American Composers Orchestra Presents “Contemposcary” Concert

I’ll admit I was skeptical to attend a concert of “contemposcary” music; I am a grown woman after all. On the Friday before Halloween 2016, the American Composers Orchestra, conducted by George Manahan, brought a fascinating array of sounds to the ears of listeners at Carnegie’s Zankel Hall, ranging from the familiar shrieking strings of Bernard Herrmann’s Psycho Suite (1960) to the comical moans and groans of David Del Tredici’s Dracula (1999), a setting of Alfred Corn’s poem “My Neighbor, the Distinguished Count” for orchestra and soprano soloist. Most impressive was the world première of Judith Shatin‘s Black Moon (2016) for orchestra and conductor-controlled electronics. Unlike the other pieces on the program, which each contribute a musical element to a preexisting narrative, Black Moon tells its own wordless story through a pliable, enigmatic interaction of electronics and acoustic instruments. Although at times the concert dipped into musical laziness and theatrical desperation, Shatin’s work made the experience well worthwhile.

During the opening to Black Moon, the electronics executed by Maxwell Tfirn swirled and pulsated in a truly creepy way, giving the impression that the sounds were boring into our skulls, without the usual visual cues as to what was producing them. As musical lines gradually seeped in, the anxiety heightened as it became unclear which sounds were electronic and which were “real.” Digitized droplets and streaks of sound shimmered over and under stilted woodwind arpeggios, jaunty woodblocks, and blaring brass. The interchange between rippling electronics and fluttering orchestra instruments became murkier and murkier as the piece progressed, leading up to a lovely array of extraterrestrial sounds and an enigmatic ending that left me thinking how much I’d love to see the film this piece might accompany. Shatin wrote in the program notes that the 15-minute-long piece is meant to explore the phenomenon of a black moon, the somewhat rare occurrence of a second new moon within a month: “I am fascinated by the many effects of the moon on the earth–helping it stay in orbit and acting on the ocean tides.”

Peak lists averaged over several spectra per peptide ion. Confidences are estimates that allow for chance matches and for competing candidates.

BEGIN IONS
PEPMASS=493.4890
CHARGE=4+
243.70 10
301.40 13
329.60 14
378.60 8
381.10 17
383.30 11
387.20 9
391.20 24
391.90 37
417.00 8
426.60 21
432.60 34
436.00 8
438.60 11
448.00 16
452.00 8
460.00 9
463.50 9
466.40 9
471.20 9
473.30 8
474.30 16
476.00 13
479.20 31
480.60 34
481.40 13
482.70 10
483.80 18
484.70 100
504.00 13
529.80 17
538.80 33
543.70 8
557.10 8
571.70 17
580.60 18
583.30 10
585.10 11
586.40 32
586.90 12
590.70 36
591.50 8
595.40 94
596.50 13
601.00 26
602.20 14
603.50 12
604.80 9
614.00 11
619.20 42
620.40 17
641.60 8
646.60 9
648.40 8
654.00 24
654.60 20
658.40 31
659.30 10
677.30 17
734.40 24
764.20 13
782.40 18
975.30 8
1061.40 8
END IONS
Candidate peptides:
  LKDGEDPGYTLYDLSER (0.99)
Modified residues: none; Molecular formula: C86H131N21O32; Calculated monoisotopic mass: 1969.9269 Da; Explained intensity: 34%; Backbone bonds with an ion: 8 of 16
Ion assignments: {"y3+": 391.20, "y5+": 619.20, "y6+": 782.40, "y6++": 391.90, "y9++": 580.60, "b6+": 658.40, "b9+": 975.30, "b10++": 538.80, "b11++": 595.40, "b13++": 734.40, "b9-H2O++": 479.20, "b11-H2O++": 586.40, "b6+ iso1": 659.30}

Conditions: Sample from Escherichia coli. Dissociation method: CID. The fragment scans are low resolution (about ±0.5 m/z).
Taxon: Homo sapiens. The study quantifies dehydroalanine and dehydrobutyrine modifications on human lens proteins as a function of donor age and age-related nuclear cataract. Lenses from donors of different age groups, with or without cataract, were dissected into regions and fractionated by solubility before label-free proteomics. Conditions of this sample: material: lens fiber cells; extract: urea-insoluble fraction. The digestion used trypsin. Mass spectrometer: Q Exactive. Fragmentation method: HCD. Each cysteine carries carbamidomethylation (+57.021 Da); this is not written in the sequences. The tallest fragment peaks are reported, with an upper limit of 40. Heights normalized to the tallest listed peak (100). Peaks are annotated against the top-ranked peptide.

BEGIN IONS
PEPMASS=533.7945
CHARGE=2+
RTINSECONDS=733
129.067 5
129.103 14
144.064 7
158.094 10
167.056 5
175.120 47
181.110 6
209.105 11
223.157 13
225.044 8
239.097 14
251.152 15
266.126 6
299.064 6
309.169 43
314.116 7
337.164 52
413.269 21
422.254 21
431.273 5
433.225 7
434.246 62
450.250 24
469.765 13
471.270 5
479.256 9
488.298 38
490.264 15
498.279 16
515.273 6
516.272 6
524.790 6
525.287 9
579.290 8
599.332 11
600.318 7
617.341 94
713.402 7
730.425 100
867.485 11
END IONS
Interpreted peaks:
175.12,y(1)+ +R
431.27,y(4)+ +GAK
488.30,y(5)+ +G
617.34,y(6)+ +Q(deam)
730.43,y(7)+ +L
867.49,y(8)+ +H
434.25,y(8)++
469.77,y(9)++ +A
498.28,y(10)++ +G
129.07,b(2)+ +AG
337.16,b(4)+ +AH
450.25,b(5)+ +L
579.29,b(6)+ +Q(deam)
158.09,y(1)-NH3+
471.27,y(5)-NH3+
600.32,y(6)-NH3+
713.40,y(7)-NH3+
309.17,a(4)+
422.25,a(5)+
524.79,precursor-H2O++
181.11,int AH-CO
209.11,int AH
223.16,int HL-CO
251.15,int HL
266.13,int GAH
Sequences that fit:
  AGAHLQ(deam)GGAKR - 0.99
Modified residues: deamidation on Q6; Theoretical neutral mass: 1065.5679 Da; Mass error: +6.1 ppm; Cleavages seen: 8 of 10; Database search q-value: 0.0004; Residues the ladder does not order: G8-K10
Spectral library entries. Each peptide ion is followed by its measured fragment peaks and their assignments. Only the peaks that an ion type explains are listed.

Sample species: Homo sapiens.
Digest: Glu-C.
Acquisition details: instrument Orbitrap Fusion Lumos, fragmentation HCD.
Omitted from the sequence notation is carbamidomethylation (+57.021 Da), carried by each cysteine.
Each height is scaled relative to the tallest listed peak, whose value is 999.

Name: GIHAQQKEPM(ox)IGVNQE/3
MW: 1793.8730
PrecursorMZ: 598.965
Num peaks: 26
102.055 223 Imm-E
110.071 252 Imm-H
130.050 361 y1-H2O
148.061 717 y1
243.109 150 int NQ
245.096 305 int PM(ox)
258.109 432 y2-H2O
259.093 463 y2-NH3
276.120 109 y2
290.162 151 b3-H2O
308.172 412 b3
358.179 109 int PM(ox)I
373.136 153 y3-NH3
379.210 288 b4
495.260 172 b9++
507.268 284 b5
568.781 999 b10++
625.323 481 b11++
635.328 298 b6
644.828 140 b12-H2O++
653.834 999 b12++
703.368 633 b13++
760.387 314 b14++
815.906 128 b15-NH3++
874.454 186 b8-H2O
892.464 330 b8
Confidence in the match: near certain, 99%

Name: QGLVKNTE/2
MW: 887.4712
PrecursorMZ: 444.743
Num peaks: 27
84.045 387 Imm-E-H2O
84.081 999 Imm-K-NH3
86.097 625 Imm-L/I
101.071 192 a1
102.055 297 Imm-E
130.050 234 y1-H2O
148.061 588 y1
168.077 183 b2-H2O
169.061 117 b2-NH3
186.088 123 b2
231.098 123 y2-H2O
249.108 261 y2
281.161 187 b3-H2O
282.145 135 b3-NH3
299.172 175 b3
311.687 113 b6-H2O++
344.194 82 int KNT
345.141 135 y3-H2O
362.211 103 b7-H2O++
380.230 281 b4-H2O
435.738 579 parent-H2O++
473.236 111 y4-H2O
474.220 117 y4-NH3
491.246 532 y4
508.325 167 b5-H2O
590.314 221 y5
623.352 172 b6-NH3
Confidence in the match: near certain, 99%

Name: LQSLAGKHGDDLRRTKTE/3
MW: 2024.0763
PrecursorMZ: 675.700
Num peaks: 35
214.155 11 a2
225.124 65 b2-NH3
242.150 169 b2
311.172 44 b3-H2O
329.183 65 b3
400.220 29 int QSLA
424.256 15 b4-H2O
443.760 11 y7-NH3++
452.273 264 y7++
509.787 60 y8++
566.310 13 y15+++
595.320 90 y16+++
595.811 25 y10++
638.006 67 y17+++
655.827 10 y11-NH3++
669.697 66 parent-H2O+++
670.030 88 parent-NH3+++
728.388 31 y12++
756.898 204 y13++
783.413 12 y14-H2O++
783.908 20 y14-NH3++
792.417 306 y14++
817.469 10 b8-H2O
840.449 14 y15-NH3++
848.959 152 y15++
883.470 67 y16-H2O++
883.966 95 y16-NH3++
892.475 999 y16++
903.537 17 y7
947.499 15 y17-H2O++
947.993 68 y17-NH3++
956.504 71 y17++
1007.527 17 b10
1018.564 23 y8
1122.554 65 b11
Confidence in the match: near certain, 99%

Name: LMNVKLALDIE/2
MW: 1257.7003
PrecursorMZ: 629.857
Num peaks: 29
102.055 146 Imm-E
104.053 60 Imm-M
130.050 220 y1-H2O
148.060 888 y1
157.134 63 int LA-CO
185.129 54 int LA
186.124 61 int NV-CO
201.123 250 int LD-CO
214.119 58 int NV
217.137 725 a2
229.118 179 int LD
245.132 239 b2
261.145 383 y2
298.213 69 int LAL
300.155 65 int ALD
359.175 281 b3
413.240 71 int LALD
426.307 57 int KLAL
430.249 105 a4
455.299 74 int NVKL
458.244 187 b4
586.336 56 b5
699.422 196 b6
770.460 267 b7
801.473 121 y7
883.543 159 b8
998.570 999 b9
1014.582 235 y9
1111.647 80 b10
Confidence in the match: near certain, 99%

Judith Shatin--Photo by Mary Noble Ours

Judith Shatin–Photo by Mary Noble Ours

Bernard Herrmann’s soundtrack to Psycho depends on focused sonic repetition to build suspense in the absence of the images it accompanies. An element of familiarity throughout the work resulted in occasional laughter from the audience, particularly during the passage of high-pitched violin shrieks. However, in the absence of explicit plot via words or images, the music was able to stand on its own. Even despite a few rough notes from the violins, the piece sounded exceptional in the hands of the American Composers Orchestra, leaving me breathless as the music cut off right as the sense of unease became utterly hair-raising. Similarly, Paul Moravec’s The Overlook Hotel Suite (2016, another world première) builds and breaks tension in a cinematic manner. Silky violin lines melted over groaning low brass and piano passages as the harp sparkled ironically above. This foreboding mood was broken by a verbal countdown from all musicians before a swingy tune, offering a comedic contrast to the eeriness. The Suite, which was drawn from Moravec’s opera The Shining, was a convincing stand-alone work, and would have stood as a satisfactory end to the concert.

Paul Moravec

Paul Moravec

However, David Del Tredici’s Dracula still waited to be heard and cringed through. Whenever I see a lengthy, meaty poem or text in a program note, I fear that the composer will let the abundance of words do the work for them, relegating their own writing to background music rather than writing music that elevates the poetry to multidimensional levels or that could stand on its own. Del Tredici’s efforts with Dracula, for orchestra and soprano soloist, felt flimsy and gimmicky. The undertaking relied heavily on Alfred Corn’s three-page poem, a theremin player dressed as the grim reaper, and embarrassing theatrics that bordered on the offensive when the soprano, Nancy Allen Lundy, was led away on a leash and spiked collar in the conclusion of the work. Lundy herself sang incredibly well, hitting each note, ranging from the D below middle C to the E-flat above high C and all those in between. Her operatic, leapfrogging vocals, along with the whirling theremin, wind machine, and celesta, were the strongest elements in a piece rife with lazy melodic writing and uninteresting harmonies. There is nothing scarier at a contemporary music concert than a composer who condescends to their audience.